This is the ninth article in a series provided for non-technical System Administrators who wish to understand more about using JavaScript to control workflow and to implement simple customizations using the language.

My last article developed the idea of conditional behaviour and compound statements. In this article, I will have another look at Strings, regular expressions and other objects.

A String is a sequence of letters and numbers. And this supports the use of Unicode.

Strings are indicated by using 'quotation characters'

“Double Quotes”
‘And Single Quotes’

You can nesting quotes in strings. Below is a typical example being defined. This is a 'where clause' that would be passed to the database from within a script in Sage CRM.

strArg = “comp_type=‘Competitor’”;

Note: The order of the nesting of the strings is important because SQL allows strings only to be in single quotes.

If you want to use a quote a literal character within a string then you would need to 'escape' it from its original meaning in JavaScript.

Consider the examples below

Escapes (use \ in a string to change the meaning of character)

\’ = Apostrophe doesn’t end string e.g. O’clock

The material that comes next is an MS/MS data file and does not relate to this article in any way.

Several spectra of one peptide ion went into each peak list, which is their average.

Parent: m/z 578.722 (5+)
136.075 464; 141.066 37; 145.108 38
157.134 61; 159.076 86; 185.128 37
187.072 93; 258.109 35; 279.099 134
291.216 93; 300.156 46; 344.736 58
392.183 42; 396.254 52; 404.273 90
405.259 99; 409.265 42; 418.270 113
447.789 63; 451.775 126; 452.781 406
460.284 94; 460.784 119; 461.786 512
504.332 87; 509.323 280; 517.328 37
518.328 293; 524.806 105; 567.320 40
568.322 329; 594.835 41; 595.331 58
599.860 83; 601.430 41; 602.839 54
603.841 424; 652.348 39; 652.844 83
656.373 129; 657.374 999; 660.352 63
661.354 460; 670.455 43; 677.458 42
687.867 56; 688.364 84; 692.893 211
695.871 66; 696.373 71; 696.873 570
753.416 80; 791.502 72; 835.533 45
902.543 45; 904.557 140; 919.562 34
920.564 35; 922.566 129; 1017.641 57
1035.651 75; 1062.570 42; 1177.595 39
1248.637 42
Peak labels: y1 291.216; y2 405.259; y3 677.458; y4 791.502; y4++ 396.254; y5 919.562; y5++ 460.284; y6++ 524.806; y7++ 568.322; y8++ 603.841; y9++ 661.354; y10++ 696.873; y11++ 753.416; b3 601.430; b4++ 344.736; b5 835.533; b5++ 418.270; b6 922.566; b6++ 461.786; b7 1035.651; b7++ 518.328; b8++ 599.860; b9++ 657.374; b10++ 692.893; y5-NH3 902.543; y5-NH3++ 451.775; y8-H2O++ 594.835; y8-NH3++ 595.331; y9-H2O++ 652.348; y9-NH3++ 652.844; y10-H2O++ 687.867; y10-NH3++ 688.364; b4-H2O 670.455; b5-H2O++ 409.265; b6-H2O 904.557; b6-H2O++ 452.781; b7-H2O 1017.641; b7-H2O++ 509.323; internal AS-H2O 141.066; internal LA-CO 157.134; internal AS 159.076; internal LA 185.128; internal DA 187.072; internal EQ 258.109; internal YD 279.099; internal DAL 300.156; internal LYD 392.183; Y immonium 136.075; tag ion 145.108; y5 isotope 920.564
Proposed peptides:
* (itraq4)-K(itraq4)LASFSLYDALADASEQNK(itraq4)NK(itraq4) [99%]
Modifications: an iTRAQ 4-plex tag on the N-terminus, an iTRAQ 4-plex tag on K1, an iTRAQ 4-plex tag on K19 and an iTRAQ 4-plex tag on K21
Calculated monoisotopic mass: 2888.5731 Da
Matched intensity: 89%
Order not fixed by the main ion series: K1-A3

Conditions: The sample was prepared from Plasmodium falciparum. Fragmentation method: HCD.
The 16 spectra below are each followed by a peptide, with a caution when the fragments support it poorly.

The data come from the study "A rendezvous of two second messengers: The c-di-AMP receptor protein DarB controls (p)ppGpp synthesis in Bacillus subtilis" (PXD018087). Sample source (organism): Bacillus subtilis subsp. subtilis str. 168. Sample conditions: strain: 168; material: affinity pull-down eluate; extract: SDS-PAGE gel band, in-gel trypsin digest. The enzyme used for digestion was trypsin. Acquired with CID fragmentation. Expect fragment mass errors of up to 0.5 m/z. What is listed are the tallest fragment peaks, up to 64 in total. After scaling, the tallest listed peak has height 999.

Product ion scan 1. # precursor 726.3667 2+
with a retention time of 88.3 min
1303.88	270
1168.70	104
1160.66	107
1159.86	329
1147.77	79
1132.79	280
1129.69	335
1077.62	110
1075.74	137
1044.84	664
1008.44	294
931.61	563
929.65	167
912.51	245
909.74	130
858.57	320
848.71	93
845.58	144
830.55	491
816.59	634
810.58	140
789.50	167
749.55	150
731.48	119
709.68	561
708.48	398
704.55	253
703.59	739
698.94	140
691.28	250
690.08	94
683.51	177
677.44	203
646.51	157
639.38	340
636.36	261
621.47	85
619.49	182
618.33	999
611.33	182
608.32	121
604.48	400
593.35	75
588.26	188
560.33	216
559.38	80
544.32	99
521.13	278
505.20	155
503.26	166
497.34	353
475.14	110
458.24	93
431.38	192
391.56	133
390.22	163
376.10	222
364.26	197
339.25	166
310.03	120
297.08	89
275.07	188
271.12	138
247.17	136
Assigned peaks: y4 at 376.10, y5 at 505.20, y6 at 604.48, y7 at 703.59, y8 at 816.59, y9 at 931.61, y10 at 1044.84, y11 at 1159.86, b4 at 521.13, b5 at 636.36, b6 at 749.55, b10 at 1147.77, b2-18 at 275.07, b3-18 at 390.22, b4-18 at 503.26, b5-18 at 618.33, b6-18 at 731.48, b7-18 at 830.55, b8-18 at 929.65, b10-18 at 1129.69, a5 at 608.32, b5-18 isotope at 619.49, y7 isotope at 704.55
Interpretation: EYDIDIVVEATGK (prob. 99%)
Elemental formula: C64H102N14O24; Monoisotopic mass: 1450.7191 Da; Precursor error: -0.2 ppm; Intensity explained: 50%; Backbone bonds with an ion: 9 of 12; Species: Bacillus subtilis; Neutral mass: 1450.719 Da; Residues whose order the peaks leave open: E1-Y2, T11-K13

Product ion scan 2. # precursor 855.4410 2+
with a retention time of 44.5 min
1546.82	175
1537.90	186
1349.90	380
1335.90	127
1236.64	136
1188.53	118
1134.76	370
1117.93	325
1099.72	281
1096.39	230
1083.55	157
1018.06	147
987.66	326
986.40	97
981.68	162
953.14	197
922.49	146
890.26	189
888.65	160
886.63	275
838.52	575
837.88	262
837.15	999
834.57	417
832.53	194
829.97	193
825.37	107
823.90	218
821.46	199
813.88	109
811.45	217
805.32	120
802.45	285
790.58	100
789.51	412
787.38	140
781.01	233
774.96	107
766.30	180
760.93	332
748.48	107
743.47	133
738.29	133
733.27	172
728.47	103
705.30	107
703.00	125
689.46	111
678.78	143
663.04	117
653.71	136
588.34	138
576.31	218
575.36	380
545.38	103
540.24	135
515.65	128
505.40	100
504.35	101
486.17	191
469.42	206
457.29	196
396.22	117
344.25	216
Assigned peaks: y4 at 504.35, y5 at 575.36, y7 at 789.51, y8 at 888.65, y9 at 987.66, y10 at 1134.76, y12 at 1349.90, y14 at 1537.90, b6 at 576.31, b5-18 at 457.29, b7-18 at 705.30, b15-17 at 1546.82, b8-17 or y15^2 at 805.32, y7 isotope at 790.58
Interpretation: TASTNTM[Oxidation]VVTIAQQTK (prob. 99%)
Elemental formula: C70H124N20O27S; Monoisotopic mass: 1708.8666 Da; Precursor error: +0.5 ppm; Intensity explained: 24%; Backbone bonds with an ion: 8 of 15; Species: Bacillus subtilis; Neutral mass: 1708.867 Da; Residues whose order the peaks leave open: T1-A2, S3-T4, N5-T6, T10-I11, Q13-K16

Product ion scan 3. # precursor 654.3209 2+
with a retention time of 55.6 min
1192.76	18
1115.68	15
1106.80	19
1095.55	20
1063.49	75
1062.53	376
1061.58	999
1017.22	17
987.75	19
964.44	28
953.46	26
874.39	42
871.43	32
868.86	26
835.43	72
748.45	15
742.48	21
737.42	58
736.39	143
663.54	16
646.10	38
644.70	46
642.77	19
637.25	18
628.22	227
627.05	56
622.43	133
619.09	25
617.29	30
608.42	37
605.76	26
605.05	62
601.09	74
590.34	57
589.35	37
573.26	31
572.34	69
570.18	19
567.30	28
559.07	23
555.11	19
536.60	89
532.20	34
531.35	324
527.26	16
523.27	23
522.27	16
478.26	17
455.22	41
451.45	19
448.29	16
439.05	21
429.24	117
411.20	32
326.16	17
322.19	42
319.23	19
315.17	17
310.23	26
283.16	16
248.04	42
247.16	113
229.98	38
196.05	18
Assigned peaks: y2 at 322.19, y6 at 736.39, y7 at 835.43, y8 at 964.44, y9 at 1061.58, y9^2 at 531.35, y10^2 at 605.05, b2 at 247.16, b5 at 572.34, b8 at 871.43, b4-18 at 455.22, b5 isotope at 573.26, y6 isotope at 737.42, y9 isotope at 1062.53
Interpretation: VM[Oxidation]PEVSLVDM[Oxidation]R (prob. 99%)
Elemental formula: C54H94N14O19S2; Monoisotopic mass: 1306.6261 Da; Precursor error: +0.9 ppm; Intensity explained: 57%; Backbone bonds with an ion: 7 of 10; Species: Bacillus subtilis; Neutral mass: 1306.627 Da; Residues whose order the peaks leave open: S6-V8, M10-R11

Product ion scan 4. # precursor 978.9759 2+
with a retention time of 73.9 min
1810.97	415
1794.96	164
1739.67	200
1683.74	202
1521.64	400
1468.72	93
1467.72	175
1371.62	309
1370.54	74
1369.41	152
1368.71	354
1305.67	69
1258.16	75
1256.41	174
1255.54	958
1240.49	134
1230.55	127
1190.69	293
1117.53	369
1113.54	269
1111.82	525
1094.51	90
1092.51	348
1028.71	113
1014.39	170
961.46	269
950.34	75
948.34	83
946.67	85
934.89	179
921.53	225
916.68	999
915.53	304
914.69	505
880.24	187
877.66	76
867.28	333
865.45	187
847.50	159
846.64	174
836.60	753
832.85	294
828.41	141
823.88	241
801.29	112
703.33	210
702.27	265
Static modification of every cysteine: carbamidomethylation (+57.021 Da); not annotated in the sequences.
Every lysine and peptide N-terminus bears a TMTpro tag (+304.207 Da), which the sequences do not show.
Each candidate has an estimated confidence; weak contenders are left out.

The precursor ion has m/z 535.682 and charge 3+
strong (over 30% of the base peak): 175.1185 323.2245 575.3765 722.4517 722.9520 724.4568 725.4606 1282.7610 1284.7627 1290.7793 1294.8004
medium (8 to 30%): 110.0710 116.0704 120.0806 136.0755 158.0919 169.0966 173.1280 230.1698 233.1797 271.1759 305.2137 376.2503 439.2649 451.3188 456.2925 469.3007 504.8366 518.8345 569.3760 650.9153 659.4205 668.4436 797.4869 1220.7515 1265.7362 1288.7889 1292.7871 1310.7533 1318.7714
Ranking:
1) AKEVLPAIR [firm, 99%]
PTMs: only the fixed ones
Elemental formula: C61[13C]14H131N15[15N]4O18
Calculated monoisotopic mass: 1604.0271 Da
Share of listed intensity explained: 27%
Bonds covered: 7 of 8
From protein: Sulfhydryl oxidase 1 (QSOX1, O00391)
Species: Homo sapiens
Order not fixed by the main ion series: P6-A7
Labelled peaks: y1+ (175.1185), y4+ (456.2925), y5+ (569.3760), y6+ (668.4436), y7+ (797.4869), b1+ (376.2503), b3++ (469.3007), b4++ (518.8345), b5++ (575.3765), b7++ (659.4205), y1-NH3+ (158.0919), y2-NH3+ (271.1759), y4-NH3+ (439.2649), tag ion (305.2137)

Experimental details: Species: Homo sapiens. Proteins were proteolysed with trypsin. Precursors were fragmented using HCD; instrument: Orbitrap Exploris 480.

\”= Double quote doesn’t end string
\\= Allows single backslash character in pathnames etc.

+ symbol add strings together

Regular Expressions

Very often within Sage CRM may have to search for patterns of characters within a string. JavaScript provides a mechanism called Regular Expressions to do that.

A regular expression is an object that describes a pattern of characters.

Regular expressions are used to perform pattern-matching and "search-and-replace" functions on text.

Below is a script example that could be used in a Case Summary screen within Sage CRM.

A variable strDescription has been created. This is the value of the case description field. I have used the client side API here to read the value.

I then created a Create regular expression object using the first syntax

I then found a match within the string, which is returned and if there is a result (so the result is not null and is implicitly true) then I can write a message on the screen using the API.

My next article will finish this series by looking at Arrays, Functions, and techniques for processing objects.

An Introduction to JavaScript in Sage CRM

The links to the other articles in the series are listed below

  1. An Introduction to JavaScript in Sage CRM.
  2. The relationship that JavaScript has with other languages and where scripting can be used in practice.
  3. The syntax of the language and the different objects available.
  4. The different types of JavaScript data types and how we use them in Sage CRM scripts.
  5. The objects that are available within the Browser.
  6. Binding a script to an event.
  7. Statements in JavaScript.
  8. Conditional behaviour and compound statements.
  9. Another look at Strings, regular expressions and other objects.
  10. Arrays, Functions, and techniques for processing objects.